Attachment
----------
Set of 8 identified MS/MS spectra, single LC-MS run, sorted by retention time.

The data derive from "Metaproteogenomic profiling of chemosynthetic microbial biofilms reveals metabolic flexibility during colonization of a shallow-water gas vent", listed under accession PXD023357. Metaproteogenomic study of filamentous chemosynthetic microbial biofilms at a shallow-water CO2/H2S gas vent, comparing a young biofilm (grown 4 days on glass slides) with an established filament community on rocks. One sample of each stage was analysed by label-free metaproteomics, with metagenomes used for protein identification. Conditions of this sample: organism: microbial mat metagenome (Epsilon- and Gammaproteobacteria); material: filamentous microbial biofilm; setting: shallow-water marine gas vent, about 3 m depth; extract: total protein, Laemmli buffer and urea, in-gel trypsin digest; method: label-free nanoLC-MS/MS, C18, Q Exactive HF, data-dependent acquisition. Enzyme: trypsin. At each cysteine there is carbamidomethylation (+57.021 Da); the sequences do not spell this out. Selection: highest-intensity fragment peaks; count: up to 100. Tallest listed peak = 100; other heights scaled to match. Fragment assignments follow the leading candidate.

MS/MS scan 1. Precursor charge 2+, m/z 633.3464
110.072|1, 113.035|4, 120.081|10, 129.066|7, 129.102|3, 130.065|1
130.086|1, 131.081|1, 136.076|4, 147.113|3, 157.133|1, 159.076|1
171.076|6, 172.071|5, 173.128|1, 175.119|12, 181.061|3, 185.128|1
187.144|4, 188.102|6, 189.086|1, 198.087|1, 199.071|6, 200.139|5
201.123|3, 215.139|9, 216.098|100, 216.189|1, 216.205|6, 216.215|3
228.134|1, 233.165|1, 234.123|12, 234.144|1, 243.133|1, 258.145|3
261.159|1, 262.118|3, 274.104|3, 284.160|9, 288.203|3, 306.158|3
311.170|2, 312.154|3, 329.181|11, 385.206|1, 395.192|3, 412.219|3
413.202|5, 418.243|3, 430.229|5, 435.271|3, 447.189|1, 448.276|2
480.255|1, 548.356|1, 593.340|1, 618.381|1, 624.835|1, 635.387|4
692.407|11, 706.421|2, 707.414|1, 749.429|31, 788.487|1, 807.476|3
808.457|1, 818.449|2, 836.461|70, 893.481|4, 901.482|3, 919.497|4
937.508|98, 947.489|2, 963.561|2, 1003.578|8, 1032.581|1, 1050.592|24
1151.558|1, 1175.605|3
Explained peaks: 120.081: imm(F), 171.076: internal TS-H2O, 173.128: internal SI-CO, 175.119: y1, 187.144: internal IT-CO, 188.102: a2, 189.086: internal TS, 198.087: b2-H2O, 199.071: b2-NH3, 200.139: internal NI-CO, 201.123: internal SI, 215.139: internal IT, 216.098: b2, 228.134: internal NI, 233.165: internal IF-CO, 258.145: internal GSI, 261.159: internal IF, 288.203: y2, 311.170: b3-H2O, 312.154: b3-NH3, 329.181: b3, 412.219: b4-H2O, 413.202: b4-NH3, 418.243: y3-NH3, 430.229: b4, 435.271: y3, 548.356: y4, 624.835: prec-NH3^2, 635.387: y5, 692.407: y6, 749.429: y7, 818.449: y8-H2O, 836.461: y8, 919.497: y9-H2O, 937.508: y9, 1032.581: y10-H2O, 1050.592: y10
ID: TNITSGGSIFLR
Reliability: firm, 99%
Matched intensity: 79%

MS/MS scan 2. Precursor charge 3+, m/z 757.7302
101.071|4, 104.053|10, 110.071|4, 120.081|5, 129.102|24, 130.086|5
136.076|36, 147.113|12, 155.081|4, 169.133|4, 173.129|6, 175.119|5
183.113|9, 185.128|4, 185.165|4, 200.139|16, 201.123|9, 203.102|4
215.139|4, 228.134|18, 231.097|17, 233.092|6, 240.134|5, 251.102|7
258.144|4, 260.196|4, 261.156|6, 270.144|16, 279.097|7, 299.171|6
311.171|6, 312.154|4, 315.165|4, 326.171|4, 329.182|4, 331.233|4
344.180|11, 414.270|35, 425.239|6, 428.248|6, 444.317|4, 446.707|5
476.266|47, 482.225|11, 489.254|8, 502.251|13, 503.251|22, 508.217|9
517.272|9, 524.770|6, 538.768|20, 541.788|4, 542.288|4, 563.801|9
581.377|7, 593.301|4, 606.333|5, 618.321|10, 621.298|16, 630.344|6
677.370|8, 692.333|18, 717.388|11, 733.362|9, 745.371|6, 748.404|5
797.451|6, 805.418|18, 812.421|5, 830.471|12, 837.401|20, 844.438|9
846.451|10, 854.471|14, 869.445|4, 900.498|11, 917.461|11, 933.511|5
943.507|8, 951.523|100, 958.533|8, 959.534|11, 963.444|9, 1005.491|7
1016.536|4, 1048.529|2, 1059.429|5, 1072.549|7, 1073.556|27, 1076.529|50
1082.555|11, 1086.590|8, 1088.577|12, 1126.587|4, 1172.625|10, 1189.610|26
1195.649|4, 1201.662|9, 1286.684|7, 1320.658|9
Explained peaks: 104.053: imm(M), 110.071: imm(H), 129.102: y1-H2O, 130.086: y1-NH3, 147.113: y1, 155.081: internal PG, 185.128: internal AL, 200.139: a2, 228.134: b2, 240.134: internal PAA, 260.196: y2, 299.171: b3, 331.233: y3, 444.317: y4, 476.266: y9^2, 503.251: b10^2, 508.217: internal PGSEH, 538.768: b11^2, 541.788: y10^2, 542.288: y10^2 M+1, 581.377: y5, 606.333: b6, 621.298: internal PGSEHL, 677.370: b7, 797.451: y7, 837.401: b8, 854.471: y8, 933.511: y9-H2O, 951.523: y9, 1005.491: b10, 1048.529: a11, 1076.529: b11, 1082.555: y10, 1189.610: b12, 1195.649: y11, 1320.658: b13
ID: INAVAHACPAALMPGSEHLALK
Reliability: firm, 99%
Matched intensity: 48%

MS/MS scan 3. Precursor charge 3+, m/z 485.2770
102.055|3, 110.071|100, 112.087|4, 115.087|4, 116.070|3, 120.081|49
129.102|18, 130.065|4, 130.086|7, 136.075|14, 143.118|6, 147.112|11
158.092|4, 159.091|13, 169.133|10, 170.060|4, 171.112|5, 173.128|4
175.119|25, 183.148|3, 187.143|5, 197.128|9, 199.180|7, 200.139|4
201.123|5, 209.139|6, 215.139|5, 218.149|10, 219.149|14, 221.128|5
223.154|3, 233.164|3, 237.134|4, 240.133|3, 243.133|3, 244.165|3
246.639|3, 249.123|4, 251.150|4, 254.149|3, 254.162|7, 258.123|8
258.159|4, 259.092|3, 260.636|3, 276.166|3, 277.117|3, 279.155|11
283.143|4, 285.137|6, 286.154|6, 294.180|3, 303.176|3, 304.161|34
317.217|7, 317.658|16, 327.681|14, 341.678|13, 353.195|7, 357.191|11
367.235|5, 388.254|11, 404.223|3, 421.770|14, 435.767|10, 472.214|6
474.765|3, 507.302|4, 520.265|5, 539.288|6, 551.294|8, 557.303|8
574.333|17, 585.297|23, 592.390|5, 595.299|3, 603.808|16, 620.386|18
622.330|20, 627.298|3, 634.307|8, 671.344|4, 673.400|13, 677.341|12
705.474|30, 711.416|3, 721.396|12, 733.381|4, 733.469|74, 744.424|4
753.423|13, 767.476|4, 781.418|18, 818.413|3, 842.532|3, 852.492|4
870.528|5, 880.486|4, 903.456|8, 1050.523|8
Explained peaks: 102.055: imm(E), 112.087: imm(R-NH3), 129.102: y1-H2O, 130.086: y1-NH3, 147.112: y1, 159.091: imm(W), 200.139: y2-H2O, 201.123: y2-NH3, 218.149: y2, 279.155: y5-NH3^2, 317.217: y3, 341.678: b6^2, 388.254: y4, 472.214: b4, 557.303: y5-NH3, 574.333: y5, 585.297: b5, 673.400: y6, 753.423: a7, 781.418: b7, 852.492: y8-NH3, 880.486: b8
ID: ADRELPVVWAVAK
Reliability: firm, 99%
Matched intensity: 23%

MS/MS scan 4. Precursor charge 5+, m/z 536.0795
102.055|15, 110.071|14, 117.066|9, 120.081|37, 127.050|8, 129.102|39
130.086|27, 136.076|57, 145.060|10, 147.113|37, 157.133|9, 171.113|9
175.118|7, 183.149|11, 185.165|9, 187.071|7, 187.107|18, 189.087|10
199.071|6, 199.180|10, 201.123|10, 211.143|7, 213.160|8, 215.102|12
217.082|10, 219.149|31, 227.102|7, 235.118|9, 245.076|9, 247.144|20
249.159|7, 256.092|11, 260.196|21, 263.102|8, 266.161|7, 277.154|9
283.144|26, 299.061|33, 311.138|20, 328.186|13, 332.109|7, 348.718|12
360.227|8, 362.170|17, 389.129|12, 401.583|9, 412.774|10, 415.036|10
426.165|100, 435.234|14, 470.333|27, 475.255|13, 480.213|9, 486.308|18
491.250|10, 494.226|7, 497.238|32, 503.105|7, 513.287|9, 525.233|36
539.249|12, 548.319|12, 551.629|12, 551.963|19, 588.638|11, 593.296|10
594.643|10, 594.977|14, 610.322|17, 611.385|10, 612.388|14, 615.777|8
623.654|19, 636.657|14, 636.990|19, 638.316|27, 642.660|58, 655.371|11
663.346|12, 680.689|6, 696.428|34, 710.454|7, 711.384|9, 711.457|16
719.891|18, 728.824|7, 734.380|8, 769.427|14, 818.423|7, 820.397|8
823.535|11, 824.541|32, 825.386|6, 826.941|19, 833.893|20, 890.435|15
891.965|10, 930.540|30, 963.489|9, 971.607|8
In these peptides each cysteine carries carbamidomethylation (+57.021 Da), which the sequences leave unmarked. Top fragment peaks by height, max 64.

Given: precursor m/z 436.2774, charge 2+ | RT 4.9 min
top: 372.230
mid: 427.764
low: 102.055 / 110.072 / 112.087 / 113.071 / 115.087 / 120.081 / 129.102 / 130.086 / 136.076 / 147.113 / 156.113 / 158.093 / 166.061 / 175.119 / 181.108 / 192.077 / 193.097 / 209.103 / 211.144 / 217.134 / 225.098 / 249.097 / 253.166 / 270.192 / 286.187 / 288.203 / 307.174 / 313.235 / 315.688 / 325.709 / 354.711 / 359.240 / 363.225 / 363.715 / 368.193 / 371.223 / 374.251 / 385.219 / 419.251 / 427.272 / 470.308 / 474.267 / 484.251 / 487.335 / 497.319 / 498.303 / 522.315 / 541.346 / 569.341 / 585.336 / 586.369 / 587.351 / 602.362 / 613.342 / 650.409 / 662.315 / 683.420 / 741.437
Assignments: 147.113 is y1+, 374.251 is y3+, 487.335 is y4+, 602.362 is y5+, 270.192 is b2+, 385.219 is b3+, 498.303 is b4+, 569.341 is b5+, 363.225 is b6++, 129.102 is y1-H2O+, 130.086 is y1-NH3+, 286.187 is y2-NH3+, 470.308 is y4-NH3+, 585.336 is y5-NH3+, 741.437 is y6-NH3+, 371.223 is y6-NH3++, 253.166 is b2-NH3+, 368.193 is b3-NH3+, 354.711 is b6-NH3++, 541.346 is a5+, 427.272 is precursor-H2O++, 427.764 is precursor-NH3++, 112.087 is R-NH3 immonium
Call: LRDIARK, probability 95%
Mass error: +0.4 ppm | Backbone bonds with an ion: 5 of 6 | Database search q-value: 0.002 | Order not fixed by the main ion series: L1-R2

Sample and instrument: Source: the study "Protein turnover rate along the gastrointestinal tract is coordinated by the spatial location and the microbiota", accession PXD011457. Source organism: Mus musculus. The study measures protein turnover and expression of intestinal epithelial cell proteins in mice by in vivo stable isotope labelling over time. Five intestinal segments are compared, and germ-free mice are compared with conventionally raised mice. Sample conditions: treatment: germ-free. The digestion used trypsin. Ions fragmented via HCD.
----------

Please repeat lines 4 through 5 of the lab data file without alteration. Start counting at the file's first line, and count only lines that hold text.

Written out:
110.072|1, 113.035|4, 120.081|10, 129.066|7, 129.102|3, 130.065|1
130.086|1, 131.081|1, 136.076|4, 147.113|3, 157.133|1, 159.076|1